Recently, we got an initial glimpse at what the Murders at Karlov Manor, the first premier set of 2024, would have in store for us. Unsurprisingly, there’s a lot of information to unpack. Right off the bat, there were a ton of spoilers revealed in the WeeklyMTG stream that showcase the mystique of this murder-mystery set. From there, there was discussion about the introduction of play boosters replacing both set boosters and draft boosters, adding some interesting potential to the Limited environment.
Along with the spoilers themselves, we also got to see a bunch of interesting card treatments. From rare, serialized guild leaders to new invisible ink Dossier cards, there’s a lot to look forward to. It’s cool to see all this information on spoilers and card treatments this far in advance. After all, Murders at Karlov Manor doesn’t release until February 9, 2024, which is over two months away.
While we did get a decent amount of information along with some spoilers from the main set, there’s a lot less information available regarding the Commander decks for Murders at Karlov Manor. We did not get any spoilers from the Commander decks, but what we did get are pictures of the product boxes themselves.
There are going to be four Commander decks in total, just like with The Lost Caverns of Ixalan. In a similar fashion, each product box has information that gives hints about the themes and focus of each Commander deck. Let’s take a closer look at each Commander deck individually and see if we can derive some clues about what each one has to offer.
First up, we have a Boros Commander deck with a very flavorful theme. Murders at Karlov Manor is all about searching for clues to find out who’s responsible for the murders themselves. As expected, the characters don’t always have each other’s best interests at heart. Well, what better way to force confessions and leak information than by Goading your opponent’s Creatures!
In Commander, not only does Goading Creatures your opponents control force them to attack each other and not you, but this also makes it easier for you to attack as it removes blocking threats out of the way. There are plenty of ways to Goad Creature in Boros that are quite on-theme. Both Disrupt Decorum and Taunt from the Rampart, for instance, can force a whole slew of Creatures to attack and potentially lead you with some wide open attacking lanes.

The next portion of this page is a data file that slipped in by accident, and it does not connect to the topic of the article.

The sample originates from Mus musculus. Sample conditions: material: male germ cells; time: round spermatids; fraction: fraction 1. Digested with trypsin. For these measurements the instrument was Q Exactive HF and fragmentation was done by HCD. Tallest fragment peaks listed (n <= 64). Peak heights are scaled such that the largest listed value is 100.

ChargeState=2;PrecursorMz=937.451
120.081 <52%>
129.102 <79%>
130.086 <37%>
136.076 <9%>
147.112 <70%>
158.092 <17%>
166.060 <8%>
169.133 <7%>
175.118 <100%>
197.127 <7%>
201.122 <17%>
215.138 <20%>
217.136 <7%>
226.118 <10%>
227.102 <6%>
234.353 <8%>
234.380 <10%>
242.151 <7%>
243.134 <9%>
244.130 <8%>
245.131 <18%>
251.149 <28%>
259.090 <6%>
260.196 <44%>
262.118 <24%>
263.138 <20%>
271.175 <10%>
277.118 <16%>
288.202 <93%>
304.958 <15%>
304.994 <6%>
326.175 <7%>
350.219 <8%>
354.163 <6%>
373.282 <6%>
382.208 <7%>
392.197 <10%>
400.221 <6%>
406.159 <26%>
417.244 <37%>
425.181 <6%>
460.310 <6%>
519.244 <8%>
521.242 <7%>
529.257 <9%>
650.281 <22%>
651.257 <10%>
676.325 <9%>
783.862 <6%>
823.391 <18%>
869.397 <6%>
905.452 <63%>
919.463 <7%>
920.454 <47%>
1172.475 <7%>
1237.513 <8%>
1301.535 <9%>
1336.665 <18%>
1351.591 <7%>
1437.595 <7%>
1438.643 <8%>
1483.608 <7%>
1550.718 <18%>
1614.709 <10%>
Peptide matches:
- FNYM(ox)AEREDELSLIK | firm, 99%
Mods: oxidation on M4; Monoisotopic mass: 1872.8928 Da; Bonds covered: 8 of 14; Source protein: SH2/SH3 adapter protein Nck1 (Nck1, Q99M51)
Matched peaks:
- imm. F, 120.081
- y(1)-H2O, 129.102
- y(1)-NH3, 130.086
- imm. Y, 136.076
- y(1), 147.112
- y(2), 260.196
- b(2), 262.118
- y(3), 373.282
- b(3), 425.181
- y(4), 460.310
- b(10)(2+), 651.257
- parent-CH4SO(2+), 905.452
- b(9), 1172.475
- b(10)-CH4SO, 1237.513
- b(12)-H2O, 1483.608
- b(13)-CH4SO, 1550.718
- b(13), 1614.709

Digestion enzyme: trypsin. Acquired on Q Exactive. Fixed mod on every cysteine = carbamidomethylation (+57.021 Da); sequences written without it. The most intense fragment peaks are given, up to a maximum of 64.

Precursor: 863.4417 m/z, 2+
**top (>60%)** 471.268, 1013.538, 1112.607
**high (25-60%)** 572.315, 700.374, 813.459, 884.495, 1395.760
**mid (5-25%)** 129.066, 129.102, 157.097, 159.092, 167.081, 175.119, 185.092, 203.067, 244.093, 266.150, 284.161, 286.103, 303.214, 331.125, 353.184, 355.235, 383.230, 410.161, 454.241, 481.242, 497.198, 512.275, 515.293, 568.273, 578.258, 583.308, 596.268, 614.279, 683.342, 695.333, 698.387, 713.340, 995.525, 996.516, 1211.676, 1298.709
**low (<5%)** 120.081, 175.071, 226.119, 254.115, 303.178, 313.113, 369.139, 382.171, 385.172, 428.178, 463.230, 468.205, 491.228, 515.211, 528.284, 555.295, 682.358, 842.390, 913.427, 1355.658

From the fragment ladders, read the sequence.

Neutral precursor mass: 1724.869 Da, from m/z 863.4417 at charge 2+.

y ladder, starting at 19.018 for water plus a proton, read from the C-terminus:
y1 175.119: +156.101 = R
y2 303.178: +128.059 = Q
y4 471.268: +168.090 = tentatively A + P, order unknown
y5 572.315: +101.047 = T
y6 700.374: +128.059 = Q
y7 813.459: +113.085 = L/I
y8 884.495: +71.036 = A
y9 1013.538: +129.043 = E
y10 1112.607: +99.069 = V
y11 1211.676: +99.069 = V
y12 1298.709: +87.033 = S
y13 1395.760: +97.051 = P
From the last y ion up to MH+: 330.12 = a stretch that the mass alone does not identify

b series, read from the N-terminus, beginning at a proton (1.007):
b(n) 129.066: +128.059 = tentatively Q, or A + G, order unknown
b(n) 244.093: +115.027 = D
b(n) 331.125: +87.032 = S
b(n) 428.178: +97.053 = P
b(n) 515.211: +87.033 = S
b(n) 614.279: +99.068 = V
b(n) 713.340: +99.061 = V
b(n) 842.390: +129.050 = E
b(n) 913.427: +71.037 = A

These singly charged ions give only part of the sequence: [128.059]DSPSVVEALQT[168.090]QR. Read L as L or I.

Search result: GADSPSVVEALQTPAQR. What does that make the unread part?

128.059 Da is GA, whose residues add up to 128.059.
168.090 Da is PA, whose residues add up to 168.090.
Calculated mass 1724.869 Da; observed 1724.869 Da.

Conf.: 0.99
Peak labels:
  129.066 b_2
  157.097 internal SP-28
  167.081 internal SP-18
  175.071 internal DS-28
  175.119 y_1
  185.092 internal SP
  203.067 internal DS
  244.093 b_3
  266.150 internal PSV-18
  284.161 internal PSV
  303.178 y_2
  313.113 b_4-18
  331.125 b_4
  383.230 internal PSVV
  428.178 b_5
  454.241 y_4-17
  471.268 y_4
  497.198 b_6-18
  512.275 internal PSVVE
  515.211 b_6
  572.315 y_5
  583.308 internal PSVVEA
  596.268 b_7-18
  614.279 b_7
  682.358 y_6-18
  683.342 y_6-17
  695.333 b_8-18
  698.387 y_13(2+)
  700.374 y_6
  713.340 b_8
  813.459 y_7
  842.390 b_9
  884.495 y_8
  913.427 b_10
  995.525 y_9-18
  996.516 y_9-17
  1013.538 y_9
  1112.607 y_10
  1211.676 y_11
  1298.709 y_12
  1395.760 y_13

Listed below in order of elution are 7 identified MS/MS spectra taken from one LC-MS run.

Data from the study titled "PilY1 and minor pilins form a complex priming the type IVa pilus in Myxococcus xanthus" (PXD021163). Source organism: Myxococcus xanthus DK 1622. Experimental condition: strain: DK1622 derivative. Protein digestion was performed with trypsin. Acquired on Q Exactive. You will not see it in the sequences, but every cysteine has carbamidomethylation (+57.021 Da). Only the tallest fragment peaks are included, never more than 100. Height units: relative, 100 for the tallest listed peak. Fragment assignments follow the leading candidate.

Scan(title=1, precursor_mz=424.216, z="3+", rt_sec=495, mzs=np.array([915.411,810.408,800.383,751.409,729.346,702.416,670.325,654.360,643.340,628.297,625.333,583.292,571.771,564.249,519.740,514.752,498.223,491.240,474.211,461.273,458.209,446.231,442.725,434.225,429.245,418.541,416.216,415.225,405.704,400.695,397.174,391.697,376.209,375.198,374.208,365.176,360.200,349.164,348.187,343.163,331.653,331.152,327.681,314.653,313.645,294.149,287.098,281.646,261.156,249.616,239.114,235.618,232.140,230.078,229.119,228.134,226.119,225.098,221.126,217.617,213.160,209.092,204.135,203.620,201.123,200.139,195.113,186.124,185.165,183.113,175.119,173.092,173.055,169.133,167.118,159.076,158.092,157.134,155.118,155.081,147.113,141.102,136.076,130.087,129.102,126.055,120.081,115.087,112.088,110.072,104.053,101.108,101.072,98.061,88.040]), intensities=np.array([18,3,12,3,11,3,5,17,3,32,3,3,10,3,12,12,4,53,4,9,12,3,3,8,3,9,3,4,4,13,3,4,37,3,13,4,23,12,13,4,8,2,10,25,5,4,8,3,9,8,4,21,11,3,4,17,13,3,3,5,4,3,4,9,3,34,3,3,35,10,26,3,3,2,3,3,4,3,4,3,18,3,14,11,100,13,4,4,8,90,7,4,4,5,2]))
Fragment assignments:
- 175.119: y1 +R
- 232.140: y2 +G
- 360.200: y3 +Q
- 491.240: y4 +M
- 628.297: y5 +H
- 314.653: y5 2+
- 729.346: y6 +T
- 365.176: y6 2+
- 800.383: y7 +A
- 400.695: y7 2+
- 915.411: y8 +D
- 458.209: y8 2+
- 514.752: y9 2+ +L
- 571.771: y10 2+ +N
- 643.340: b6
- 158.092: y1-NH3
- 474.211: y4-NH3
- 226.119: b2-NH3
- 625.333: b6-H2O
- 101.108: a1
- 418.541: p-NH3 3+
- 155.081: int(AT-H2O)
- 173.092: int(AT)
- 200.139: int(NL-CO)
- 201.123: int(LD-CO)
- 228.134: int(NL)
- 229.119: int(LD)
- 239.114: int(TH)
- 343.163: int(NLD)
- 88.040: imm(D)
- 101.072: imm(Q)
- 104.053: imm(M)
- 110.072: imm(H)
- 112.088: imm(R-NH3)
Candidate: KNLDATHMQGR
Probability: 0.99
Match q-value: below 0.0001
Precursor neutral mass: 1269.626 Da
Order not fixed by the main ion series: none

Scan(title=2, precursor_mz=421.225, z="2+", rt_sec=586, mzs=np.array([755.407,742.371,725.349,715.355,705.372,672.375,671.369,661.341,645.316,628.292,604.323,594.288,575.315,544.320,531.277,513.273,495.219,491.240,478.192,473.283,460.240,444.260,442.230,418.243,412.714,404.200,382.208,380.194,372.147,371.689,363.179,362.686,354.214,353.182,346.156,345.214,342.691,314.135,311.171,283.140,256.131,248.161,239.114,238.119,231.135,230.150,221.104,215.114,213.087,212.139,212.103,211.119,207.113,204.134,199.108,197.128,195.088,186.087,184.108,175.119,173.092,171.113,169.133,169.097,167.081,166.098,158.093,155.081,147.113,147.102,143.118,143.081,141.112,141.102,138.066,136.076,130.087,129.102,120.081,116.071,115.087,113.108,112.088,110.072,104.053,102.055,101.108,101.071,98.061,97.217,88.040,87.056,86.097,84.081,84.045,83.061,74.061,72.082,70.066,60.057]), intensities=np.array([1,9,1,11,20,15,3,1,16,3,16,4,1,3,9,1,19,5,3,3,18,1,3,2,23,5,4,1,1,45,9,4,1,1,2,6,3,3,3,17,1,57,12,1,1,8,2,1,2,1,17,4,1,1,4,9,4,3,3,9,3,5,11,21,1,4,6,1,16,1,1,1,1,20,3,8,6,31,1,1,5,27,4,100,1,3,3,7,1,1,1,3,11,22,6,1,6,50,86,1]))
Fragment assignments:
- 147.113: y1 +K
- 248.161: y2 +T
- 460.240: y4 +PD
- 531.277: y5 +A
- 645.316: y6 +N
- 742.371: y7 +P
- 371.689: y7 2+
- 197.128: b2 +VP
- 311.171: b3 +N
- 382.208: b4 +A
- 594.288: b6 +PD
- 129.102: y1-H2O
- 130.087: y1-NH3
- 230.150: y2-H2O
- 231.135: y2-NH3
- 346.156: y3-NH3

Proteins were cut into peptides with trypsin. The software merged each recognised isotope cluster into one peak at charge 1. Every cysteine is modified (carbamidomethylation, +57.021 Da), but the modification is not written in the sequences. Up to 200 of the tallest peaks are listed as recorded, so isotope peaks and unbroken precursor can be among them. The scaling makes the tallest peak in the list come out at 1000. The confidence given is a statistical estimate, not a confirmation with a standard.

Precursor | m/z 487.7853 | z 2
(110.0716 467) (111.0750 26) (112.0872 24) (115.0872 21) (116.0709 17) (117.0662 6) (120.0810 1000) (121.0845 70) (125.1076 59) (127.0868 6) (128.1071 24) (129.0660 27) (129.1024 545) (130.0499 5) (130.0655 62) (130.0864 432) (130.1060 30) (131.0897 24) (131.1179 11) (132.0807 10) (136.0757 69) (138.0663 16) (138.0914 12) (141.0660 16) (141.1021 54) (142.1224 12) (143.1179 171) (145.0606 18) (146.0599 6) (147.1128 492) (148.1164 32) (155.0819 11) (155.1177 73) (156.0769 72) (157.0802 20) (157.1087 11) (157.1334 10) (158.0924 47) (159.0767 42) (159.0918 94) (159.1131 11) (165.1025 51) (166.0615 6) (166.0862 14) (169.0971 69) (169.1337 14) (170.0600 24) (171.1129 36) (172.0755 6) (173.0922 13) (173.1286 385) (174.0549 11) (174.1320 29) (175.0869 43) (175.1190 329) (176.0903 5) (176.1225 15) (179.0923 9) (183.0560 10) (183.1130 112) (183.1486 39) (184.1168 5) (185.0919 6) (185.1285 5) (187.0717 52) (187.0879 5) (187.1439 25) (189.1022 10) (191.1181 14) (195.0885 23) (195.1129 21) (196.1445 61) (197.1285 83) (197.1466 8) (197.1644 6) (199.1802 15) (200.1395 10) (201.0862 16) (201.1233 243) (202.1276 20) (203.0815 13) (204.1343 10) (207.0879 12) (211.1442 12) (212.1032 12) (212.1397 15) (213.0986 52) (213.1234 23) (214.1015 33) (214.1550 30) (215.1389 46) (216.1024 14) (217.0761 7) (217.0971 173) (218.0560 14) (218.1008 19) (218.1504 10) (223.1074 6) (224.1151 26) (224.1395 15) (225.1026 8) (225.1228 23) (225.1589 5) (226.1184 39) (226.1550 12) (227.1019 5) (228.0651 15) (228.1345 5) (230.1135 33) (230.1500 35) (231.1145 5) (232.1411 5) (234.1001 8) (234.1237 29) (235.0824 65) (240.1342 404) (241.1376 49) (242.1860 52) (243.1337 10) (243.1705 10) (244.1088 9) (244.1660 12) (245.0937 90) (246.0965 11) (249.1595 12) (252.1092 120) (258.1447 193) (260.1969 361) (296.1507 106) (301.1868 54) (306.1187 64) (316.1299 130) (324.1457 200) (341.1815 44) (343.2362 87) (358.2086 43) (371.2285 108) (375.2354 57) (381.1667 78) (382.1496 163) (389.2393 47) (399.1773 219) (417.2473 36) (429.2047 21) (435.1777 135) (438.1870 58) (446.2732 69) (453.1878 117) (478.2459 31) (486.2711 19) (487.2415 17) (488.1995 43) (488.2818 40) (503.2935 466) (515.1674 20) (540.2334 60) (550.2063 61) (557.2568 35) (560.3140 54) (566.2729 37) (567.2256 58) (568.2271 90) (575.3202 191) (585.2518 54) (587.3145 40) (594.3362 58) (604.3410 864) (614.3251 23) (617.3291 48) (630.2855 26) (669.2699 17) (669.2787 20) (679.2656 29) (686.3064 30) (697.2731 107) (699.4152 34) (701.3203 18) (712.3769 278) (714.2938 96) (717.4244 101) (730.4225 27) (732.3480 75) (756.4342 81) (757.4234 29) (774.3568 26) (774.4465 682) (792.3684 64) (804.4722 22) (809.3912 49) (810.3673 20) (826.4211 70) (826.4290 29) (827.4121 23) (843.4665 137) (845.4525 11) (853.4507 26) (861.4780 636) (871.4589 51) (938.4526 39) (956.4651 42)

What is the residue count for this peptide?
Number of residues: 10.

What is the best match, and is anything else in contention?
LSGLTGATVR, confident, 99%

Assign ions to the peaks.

While it’s unclear exactly how the main Commander will enhance this gameplan, we have already seen a legend spoiled that is perfect for this style of deck. Aurelia benefits you whenever any player attacks with a bunch of Creatures at once. By Goading lots of Creatures at once, you can all but guarantee that Aurelia’s abilities will trigger. Not to mention, Aurelia’s final ability deals damage to “each of your opponents,” perfect for multiplayer Commander games.
Next up, we have a Dimir Commander deck focused on Surveilling. This is likely the most basic theme between the four Commander decks, but that doesn’t mean it can’t be powerful. Seeing Surveil as a main point of emphasis in a set occurring on Ravnica makes a lot of sense, too. Surveil was introduced back in Guilds of Ravnica specifically for House Dimir, so it seemed poised for a comeback.
The other portion of the deck has to do with resurrecting Creatures. Much like how the Pirate deck for The Lost Caverns of Ixalan featured a lot of looting and a Commander that could bring back Pirates from the graveyard, I expect the Commander for this deck to function somewhat similarly. Connive//Concoct seems like a perfect addition to this deck, considering that it can put cards into your graveyard, bring Creatures back to play, or even steal opposing Creatures and gain information in a flavorful way.
The artwork also depicts a similar character style to Mirko Vosk, Mind Drinker. Mirko Vosk was born in Ravnica and had the ability to both obtain memories and also implant specific information into others’ minds. This makes him a perfect inclusion in this set.
Deep Clue Sea
Third, we have a Bant deck centered around Clue tokens. Clue tokens are naturally made by Investigating, which is once again quite on-theme in this murder-mystery environment. The brief description on the product box mentions Clue tokens and card advantage. Obviously, these abilities go hand in hand. However, there will likely be cards featured that can convert Clues into additional resources beyond the traditional method of paying two mana to crack the Clue yourself.
For example, a new spoiler, Alquist Proft, does a solid Sphinx’s Revelation impression, converting each Clue into potentially a ton of cards and life, assuming you have lots of mana to invest. Cards like Lonis, Cryptozoologist that can add board presence without investing tons of mana are great too. Throw in Ethereal Investigator to add Creatures to the battlefield when you draw extra cards from your Clues, and you’ve got a gameplan.
Unfortunately, for players hoping to finally play with a solid Bant Merfolk Commander, now is not the time. It’ll be interesting to see what Creature type the Deep Clue Sea Commander ends up being.
Last but not least, we have a unique Naya deck centered around “disguise cards.” It is quite unclear exactly what this means, as it’s possible that Disguise refers to a mechanic that hasn’t been previewed yet. However, in the WeeklyMTG stream, Blake briefly mentions that this Commander deck may feature lots of face-down cards. This could very well point to new Morph or Manifest cards, which can definitely lead to “big surprises” for the opponent. Cards like Den Protector would seem like natural fits in that case.
Naya is an interesting color combination choice for a deck focused on face-down Creatures, though. This completely leaves out all-stars like Ixidron. We look forward to monitoring these Commander decks as more information gets revealed.